Thus, the Court of Appeals held that the disclosure requirements of A.R.S. § 14-3808(A) were not complied with because the Personal Representatives failed to disclose their representative capacity at the outset of the transaction, and because the estate was not identified in the contract. As a result, the Court concluded the Personal Representatives were not entitled to the statute’s protection against individual liability.

In reaching this conclusion, the Court specifically rejected arguments that the buyer was put on notice because the decedent’s name was listed in the purchase contract, underneath which the Personal Representatives signed. The Court further rejected the argument that the buyer was put on notice about the estate via the Warranty Deed recorded a month later.

Here are the key take-aways from the Gordon decision:

  1. Disclose, disclose, disclose. REALTORS® know this and the Gordon case is just another reminder of this important principle. When in doubt, disclose, including the parties and their roles.
  2. REALTORS® should be familiar with A.R.S. § 14-3808(A). Remember, disclosure of the representative capacity of a personal representative is not enough. You must also expressly identify the estate in the contract itself.
  3. Do not use short-cuts. Using the abbreviation “P.R.” was held to be insufficient to give legal notice of the representative capacity. Spell it out — write out the person’s name followed by a comma, followed by “Personal Representative of the Estate of John Smith.” Also consider stating in the contract that the seller is the estate and that the Personal Representative is selling in their representative capacity.
  4. The timing of disclosure is important. Disclosure after the fact is not sufficient and will not maintain the protections of A.R.S. 14-3808(A). The disclosure must be at the very outset of the transaction (i.e. at the time the purchase contract is signed).

If you or someone you know have questions regarding transactions concerning personal representatives, or any other disclosure or real estate question, please call our office today to schedule a consultation. For additional information, please visit Provident Law’s website at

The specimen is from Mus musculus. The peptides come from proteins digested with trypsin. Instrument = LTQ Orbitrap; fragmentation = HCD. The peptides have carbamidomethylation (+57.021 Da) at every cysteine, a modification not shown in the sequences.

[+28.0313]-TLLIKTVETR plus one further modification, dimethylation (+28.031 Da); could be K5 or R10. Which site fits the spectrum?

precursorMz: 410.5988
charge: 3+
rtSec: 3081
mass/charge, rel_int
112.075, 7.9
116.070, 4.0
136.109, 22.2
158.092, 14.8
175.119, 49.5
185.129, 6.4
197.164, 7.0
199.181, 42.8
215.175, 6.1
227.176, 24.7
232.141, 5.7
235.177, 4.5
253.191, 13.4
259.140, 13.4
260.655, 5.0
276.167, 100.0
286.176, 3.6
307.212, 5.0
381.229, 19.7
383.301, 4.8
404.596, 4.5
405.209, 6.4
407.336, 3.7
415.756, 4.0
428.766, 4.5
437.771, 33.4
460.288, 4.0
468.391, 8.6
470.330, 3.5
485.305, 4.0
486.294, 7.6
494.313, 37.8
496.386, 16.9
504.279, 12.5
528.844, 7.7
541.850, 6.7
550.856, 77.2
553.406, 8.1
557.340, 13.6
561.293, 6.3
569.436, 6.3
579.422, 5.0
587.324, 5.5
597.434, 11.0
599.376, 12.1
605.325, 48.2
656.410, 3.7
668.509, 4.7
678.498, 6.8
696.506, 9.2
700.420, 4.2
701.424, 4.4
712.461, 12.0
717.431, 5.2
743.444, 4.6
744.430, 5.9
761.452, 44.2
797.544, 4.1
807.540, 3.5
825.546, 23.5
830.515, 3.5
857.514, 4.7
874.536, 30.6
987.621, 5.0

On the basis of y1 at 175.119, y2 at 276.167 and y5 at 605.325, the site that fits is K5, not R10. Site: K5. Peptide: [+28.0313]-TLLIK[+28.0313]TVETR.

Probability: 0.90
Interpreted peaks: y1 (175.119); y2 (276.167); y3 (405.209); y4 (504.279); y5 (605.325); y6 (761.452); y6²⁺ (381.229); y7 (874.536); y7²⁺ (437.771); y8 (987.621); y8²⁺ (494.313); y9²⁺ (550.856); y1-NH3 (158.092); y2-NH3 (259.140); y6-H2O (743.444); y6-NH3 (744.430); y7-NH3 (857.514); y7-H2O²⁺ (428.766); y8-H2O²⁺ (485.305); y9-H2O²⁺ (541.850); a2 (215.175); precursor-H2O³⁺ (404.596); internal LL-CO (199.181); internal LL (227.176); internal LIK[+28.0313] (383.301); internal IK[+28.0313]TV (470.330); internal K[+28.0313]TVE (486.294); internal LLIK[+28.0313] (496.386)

Bryan L. Eastin is an Attorney with Provident Law® practicing in the areas of trust and estate administration and litigation, guardianships and conservatorship, and real estate. Bryan’s practice includes representation of private fiduciaries appointed by the court to serve as guardians, conservators, personal representatives and/or as trustees. Bryan is admitted to practice in Arizona’s state and federal courts, and he is currently a member of the Arizona State Bar Association and Maricopa County Bar Association. He can be reached via email at

Christopher J. Charles is the founder and Managing Partner of Provident Law®. He is a State Bar Certified Real Estate Specialist and a former “Broker Hotline Attorney” for the Arizona Association of REALTORS® (the “AAR”). Mr. Charles holds the AV® Preeminent Rating by the Martindale-Hubbell Peer Review Ratings system, which connotes the highest possible rating in both legal ability and ethical standards. He serves as an Arbitrator and Mediator for the AAR regarding real estate disputes, and he served on the State Bar of Arizona’s Civil Jury Instructions Committee, where he helped draft the Agency Instructions and the Residential Landlord/Tenant Eviction Jury Instructions.

Christopher is a licensed real estate instructor and he teaches continuing education classes at the Arizona School of Real Estate and Business. He can be reached at or at 480.388.3343.

[1] As an exception to this general rule, a personal representative may be personally liable for any torts such as fraud or misrepresentation.